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  1. Criminal Law and the Autonomy Assumption: Adorno, Bhaskar, and Critical Legal Theory.Craig Reeves - 2014 - Journal of Critical Realism 13 (4):339-367.
    This article considers and criticizes criminal law‘s assumption of the moral autonomy of individuals, showing how that view rests on questionable and obscure Kantian commitments about the self, and proposes a naturalistic alternative developed through a synthetic reading of Adorno‘s and Bhaskar‘s account of the subject in relation to nature and society. As an embodied, emergent, changing subject whose practically rational powers are emergent, polymorphous, and contingent, the subject‘s moral autonomy is dependent on the conditions for experiences of solidarity in (...)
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  • The Legal Self: Executive Processes and Legal Theory.William Hirstein & Katrina Sifferd - 2011 - Consciousness and Cognition 20 (1):151-176.
    When laws or legal principles mention mental states such as intentions to form a contract, knowledge of risk, or purposely causing a death, what parts of the brain are they speaking about? We argue here that these principles are tacitly directed at our prefrontal executive processes. Our current best theories of consciousness portray it as a workspace in which executive processes operate, but what is important to the law is what is done with the workspace content rather than the content (...)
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  • Criminal Responsibility and Neuroscience: No Revolution Yet.Ariane Bigenwald & Valerian Chambon - 2019 - Frontiers in Psychology 10.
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  • Kant's Mature Theory of Punishment, and a First Critique Ideal Abolitionist Alternative.Benjamin Vilhauer - forthcoming - In Matthew Altman (ed.), Palgrave Kant Handbook.
    This chapter has two goals. First, I will present an interpretation of Kant’s mature account of punishment, which includes a strong commitment to retributivism. Second, I will sketch a non-retributive, “ideal abolitionist” alternative, which appeals to a version of original position deliberation in which we choose the principles of punishment on the assumption that we are as likely to end up among the punished as we are to end up among those protected by the institution of punishment. This is radical (...)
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  • On the Criminal Culpability of Successful and Unsucessful Psychopaths.Katrina L. Sifferd & William Hirstein - 2013 - Neuroethics 6 (1):129-140.
    The psychological literature now differentiates between two types of psychopath:successful (with little or no criminal record) and unsuccessful (with a criminal record). Recent research indicates that earlier findings of reduced autonomic activity, reduced prefrontal grey matter, and compromised executive activity may only be true of unsuccessful psychopaths. In contrast, successful psychopaths actually show autonomic and executive function that exceeds that of normals, while having no difference in prefrontal volume from normals. We argue that many successful psychopaths are legally responsible for (...)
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  • Verantwortung oder Pflicht? Zur Frage der Aktualität und Unterscheidbarkeit zweier philosophischer Grundbegriffe.Beck Valentin - 2015 - Zeitschrift Für Praktische Philosophie 2 (2):165-202.
    Im diesem Aufsatz nehme ich die Popularität des Verantwortungsbegriffs in der Alltagssprache zum Anlass, um seinem Verhältnis zum Pflichtbegriff auf den Grund zu gehen. Dabei unterziehe ich den Verantwortungsbegriff zunächst einer allgemeinen Analyse. Anschließend diskutiere ich in Gestalt von Indeterminismus, Amoralismus und Interaktionismus drei Modi der missbräuchlichen Verwendung dieses Begriffs. Dabei handelt es sich jedoch bei genauerer Betrachtung um allgemeine rhetorische Verschleierungsstrategien, die nicht an die Verwendung des Verantwortungsbegriffs gebunden sind, sondern in der kommunikativen Bezugnahme auf moralische Forderungen generell auftreten (...)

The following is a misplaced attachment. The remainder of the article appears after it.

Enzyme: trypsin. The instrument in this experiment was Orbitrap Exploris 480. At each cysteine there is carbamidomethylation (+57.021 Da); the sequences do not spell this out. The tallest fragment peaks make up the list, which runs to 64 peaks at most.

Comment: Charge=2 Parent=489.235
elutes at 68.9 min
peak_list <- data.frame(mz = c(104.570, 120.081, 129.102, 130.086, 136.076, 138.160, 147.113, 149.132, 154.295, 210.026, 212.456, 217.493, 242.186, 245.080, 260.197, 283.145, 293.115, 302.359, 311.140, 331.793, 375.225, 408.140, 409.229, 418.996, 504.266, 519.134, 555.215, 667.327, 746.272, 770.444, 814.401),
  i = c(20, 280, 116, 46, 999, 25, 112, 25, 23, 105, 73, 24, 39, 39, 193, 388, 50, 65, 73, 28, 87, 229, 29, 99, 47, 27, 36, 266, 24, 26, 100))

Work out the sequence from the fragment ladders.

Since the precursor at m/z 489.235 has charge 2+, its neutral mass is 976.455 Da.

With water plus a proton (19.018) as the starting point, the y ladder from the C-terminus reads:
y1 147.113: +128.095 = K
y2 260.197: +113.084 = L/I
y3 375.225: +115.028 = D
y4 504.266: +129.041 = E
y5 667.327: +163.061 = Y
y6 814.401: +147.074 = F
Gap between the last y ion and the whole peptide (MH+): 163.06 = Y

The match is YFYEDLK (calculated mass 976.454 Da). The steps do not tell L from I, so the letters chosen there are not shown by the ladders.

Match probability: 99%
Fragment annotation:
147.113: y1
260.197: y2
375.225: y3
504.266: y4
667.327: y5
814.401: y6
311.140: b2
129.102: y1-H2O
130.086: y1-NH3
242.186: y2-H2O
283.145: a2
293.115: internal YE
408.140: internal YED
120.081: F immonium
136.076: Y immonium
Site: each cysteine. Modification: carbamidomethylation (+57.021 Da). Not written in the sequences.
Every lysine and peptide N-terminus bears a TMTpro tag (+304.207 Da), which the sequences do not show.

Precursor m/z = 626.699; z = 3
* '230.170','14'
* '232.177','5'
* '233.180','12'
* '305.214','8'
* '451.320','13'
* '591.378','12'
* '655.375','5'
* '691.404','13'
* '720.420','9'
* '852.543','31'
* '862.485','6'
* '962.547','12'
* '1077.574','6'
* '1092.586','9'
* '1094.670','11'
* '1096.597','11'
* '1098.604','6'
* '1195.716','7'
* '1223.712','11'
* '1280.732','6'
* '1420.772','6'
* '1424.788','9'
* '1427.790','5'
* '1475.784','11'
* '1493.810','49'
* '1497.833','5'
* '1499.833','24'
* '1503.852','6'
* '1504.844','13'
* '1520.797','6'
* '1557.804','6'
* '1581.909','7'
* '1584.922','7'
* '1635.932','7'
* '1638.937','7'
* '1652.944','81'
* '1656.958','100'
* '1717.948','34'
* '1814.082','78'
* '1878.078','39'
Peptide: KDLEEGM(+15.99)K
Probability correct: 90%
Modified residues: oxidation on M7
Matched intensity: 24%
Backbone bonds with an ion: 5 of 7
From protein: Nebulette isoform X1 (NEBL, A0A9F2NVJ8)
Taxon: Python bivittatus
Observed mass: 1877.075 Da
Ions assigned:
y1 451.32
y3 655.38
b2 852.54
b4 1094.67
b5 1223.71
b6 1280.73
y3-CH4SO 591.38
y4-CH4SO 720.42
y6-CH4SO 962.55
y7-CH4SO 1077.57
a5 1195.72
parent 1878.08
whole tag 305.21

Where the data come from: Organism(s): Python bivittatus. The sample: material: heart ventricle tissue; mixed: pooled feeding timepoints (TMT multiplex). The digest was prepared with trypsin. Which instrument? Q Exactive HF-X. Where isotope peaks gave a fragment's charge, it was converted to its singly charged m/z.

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  • Punishing with Care: Treating Offenders as Equal Persons in Criminal Punishment.Helen Brown Coverdale - 2013 - Dissertation, The London School of Economics and Political Science
    Most punishment theories acknowledge neither the full extent of the harms which punishment risks, nor the caring practices which punishment entails. Consequently, I shall argue, punishment in most of its current conceptualizations is inconsistent with treating offenders as equals qua persons. The nature of criminal punishment, and of our interactions with offenders in punishment decision-making and delivery, risks causing harm to offenders. Harm is normalized when central to definitions of punishment, desensitizing us to unintended harms and obscuring caring practices. Offenders (...)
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  • Three Cheers for Double Effect.Dana Kay Nelkin & Samuel C. Rickless - 2014 - Philosophy and Phenomenological Research 89 (1):125-158.
    The doctrine of double effect, together with other moral principles that appeal to the intentions of moral agents, has come under attack from many directions in recent years, as have a variety of rationales that have been given in favor of it. In this paper, our aim is to develop, defend, and provide a new theoretical rationale for a secular version of the doctrine. Following Quinn (1989), we distinguish between Harmful Direct Agency and Harmful Indirect Agency. We propose the following (...)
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  • From Freedom From to Freedom To: New Perspectives on Intentional Action.Sofia Bonicalzi & Patrick Haggard - 2019 - Frontiers in Psychology 10.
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  • The Frege–Geach Problem, Modus Ponens, and Legal Language.Vitaly Ogleznev - 2018 - Problemos 93.